Insiders Guide to the American Revolution Museum at Yorktown
Outdoor living-history areas. Interactive displays. Experiential theater. All this and more make the new museum a must-visit.
In grade school you may have memorized Oct. 19, 1781, the date when the British at Yorktown surrendered following the last major battle of the Revolution. You likely learned the stories of the great men of the battle: George Washington, Alexander Hamilton, the Marquis de Lafayette, and Lord Lieutenant General Charles Cornwallis.
But do you know the stories of Sarah Osborn Benjamin, the wife of a Continental soldier who carried food to soldiers as cannonballs fell around her during the Siege of Yorktown?
Do you know Billy Flora, the free black man who became one of the heroes of the Battle of Great Bridge, an important, but little known victory?
Or how about Peter Harris, a member of the Catawba Nation who joined the 3rd South Carolina Regiment and fought against the British?
At the new American Revolution Museum at Yorktown, you'll hear, see and even feel the stories of ordinary people in an extraordinary time, when subjects of a king became citizens of a nation. Through new and expanded outdoor living-history areas, an introductory film, a timeline, expansive permanent exhibition galleries, interactive displays and a 70-seat experiential theater, the 22-acre museum complex showcases a national perspective on the meaning and impact of the Revolution like never before.
We've scouted the galleries, the films, the interactive exhibits and the sprawling, expanded outdoor area for a taste of what the $50 million museum offers visitors. Here are some highlights:
What's Unique: A free mobile app will guide you from one gallery to another from the vantage of different perspectives. Starting April 1, experience the museum as a Patriot, a Loyalist, a child, a woman or, in June, principals like the Marquis de Lafayette, Alexander Hamilton and the generals. America in the late 18th century was a diverse place with 2 million people by 1770, a quarter of them African Americans. Connect with their differing experiences for a range of views of what the American Revolution really means.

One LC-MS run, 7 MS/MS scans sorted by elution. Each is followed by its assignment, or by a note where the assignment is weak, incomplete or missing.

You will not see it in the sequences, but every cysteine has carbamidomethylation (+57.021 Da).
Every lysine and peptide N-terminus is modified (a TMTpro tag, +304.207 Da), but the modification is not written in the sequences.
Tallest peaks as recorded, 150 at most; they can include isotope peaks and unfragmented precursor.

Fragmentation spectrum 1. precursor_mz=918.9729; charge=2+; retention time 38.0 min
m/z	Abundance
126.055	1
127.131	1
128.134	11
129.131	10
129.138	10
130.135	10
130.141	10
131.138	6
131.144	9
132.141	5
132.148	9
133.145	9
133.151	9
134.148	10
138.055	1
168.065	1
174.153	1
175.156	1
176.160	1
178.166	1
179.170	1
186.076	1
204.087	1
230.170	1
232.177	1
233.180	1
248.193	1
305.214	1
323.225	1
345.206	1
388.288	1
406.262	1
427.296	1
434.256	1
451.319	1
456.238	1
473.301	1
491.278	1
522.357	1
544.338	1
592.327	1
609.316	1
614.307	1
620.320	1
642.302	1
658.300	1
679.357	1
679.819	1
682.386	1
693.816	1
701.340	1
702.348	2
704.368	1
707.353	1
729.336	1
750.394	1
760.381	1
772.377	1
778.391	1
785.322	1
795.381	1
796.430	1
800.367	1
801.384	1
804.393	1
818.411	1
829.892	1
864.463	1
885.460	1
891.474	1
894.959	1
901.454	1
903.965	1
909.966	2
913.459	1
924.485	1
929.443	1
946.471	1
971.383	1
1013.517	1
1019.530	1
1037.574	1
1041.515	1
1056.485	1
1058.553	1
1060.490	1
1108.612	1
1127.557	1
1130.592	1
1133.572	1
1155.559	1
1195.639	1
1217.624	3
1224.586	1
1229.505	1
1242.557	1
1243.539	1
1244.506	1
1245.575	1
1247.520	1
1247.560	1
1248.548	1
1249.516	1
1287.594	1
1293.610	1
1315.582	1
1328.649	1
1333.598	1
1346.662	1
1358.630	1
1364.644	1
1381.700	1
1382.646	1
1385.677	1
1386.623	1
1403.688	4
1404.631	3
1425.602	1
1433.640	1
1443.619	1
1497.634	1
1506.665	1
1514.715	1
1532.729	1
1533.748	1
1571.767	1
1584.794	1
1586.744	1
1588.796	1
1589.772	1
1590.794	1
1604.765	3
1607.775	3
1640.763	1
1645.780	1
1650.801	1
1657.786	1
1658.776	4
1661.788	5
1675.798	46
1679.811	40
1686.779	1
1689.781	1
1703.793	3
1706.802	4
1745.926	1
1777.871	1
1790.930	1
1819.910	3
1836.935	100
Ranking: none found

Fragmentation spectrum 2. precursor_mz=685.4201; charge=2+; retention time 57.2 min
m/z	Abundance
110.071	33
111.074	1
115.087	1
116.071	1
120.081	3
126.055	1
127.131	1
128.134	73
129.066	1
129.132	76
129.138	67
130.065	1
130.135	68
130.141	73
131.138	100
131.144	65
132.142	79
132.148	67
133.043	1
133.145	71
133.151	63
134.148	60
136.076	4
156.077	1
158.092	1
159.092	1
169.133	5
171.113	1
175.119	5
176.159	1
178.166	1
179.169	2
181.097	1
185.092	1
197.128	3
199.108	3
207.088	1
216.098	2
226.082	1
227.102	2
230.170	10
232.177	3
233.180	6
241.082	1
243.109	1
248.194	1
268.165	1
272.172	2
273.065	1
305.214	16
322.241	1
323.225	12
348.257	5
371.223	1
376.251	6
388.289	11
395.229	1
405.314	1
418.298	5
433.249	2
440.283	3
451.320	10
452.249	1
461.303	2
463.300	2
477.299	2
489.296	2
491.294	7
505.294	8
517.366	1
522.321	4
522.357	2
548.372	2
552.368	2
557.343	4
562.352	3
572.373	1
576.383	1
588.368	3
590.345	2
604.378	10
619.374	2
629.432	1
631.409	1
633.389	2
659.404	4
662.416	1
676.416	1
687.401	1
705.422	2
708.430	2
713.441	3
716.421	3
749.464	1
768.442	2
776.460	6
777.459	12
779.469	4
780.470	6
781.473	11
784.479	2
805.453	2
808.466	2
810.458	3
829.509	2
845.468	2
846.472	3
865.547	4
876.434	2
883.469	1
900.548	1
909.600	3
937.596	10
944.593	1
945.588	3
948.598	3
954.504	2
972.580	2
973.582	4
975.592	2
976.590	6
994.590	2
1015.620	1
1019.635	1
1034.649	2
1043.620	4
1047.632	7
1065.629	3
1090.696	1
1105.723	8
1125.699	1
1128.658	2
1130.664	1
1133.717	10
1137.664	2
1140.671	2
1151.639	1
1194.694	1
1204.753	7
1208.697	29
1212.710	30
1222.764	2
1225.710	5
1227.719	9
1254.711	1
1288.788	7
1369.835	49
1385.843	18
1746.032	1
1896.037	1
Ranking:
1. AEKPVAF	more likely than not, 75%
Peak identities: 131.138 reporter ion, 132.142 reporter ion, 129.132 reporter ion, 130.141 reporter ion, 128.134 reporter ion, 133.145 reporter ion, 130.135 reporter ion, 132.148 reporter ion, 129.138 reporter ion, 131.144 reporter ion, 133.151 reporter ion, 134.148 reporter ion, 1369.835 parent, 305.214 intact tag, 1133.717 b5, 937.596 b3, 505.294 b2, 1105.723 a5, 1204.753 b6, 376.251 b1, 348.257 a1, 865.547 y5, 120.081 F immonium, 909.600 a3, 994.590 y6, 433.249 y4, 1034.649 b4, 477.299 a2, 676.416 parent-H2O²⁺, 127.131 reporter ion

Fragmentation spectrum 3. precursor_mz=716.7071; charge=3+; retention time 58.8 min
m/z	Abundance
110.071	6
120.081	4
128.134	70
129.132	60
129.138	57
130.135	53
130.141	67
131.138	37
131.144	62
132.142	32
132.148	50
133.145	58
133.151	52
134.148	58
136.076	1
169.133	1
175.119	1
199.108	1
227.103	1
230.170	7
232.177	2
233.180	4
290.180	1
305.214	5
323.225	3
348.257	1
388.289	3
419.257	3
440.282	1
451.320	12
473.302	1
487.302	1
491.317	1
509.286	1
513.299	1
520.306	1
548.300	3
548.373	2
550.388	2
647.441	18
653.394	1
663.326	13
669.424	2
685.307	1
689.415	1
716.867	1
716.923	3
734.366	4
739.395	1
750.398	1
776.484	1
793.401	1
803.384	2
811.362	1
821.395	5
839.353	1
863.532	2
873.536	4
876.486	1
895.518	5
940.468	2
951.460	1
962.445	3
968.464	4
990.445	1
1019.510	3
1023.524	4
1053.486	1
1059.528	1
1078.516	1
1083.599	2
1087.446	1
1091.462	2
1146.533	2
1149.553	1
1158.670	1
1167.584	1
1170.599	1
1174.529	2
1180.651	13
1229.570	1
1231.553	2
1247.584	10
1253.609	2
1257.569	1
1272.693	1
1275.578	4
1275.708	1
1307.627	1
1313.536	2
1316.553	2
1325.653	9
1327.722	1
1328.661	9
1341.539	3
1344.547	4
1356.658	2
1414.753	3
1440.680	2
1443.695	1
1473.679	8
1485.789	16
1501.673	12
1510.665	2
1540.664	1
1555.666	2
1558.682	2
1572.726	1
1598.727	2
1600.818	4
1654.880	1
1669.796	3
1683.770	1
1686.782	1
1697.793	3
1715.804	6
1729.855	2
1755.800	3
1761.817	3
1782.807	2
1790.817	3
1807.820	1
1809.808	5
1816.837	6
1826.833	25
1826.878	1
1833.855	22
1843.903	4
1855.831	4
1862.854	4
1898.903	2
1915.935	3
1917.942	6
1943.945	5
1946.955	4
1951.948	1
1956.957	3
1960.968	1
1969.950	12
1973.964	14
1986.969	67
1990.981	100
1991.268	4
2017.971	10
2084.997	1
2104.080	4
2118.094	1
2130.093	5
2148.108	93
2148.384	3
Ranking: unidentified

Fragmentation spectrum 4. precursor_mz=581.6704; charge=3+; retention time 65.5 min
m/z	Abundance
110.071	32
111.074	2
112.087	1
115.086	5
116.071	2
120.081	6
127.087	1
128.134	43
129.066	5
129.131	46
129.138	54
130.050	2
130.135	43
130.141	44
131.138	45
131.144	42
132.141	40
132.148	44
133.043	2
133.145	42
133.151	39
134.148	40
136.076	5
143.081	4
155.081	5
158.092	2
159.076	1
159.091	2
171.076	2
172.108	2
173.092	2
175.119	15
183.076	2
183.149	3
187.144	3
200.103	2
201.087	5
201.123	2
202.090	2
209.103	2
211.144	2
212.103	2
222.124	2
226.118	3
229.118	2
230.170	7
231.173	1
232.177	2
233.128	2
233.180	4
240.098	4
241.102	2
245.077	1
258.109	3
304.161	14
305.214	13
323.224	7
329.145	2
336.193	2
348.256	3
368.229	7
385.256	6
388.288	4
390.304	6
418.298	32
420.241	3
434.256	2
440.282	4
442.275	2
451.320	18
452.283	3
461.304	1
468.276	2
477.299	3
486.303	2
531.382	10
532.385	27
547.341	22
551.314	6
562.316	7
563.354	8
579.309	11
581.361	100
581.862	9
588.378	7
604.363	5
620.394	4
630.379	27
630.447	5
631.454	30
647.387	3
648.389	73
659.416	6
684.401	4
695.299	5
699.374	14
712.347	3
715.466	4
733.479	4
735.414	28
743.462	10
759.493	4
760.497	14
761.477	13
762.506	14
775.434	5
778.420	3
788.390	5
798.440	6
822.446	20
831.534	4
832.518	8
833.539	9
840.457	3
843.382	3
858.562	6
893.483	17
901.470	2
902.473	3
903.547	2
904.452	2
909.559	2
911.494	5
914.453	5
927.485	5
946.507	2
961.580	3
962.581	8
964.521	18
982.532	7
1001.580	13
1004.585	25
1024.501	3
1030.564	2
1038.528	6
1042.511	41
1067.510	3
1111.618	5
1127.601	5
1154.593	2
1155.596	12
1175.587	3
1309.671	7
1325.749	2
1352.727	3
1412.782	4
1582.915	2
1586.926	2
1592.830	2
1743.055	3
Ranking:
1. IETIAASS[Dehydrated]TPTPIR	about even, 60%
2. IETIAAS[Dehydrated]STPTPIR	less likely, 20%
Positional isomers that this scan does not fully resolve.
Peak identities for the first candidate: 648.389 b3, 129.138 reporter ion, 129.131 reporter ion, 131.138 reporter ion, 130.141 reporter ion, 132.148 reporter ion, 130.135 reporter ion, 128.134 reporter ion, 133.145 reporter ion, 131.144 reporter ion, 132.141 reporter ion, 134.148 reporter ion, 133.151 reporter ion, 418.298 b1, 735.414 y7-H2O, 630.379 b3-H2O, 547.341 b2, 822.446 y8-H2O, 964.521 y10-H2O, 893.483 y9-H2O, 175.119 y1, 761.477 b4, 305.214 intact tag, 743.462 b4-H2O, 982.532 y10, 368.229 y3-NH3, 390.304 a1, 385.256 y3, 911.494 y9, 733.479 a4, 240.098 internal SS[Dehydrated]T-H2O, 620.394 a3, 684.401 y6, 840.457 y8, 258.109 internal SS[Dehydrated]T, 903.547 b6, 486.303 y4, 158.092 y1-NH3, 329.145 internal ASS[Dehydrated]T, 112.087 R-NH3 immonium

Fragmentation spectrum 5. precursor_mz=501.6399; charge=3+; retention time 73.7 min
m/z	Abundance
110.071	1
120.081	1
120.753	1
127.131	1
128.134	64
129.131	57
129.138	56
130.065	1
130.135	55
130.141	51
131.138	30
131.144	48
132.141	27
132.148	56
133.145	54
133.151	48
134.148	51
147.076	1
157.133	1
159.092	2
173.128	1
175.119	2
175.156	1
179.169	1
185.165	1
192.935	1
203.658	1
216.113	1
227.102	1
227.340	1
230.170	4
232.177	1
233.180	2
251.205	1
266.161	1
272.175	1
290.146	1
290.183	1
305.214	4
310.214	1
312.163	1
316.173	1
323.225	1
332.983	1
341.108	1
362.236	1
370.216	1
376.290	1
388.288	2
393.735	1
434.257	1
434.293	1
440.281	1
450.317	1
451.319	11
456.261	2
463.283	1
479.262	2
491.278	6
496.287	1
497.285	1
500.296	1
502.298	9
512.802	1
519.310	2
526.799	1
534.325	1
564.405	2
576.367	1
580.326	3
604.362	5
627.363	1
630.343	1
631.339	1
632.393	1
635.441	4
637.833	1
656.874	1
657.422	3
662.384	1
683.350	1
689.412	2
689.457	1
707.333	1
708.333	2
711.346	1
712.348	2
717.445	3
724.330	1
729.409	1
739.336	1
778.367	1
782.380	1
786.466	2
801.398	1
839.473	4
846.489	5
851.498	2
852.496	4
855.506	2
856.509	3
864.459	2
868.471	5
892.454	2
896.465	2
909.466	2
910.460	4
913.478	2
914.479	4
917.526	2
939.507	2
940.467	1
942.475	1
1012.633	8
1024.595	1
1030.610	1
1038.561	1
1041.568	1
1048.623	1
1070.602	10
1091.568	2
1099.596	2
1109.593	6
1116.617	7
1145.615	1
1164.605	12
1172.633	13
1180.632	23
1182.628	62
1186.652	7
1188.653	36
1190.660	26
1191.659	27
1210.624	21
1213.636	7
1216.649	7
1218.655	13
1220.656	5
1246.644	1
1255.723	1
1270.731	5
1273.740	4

Most Surprising: The people of the late 18th and early 19th centuries gathered to watch moving pictures. They called them "crankies," moving panoramas in which shadowy puppets scrolled on long paper rolls as a narrator told the tale. The crankie is the device used in the museum’s introductory film, Liberty Fever, to tell the story of five ordinary people and their roles in key moments from the Boston Massacre in 1770 through the Battle of Great Bridge in 1775.
Most Kid-Friendly: Easy. It’s a video game. Stop by Battle Game, an interactive exhibit pitting visitors against each other in various battles, including the Battles of Cowpens, Camden and Kings Mountain. Players choose a strategy and watch the battle unfold. Just so you don’t walk away thinking the wrong guys won, the game ends with the reality of how the battles actually played out in history.
Most Interactive: No less than six interactive experiences are sprinkled throughout the 22,000 square feet of galleries. It's a tough choice, but you'll be captivated by the 80-inch-high screen featuring actors portraying 20 real-life characters, including Billy Flora, Peter Harris and even Trip the dog, another way to bring ordinary people into the story. Visitors meet Trip in the introductory film when his owner, a South Carolina woman, refuses her brother-in-law’s request to join the Loyalists. "I'm a rebel. My brother's a rebel, and the dog Trip is a rebel, too," says Isabella Barber Ferguson. Explore their stories and artifacts associated with them on a touch screen that encourages you to enlarge the images to dig deep into the details.
cannon and musket fire, felt the rumbling percussion of the explosions. Now, smoke fills the air so you smell as well as feel the fog of war. It's an amusement park ride powered by the thrills of history. Do not miss it.
Most Fun: The boom boom, of course. Colonial cannons fire during daily demonstrations. Here, they don't waste their shot. Make time to explore the living-history area outside. Venture into the Army encampment laid out according to the principles of Major General Friedrich von Steuben, the Prussian credited with getting the Army into shape. Head down on the farm based on the property of Edward Moss who lived in the county. Participate in an artillery firing. Enlist in the Continental Army, if you pass muster. See one of the pies or tarts made with Colonial produce and techniques using coals from the fireplace of the farm house. You’ll leave having lived in a time when the stakes were nothing less than liberty.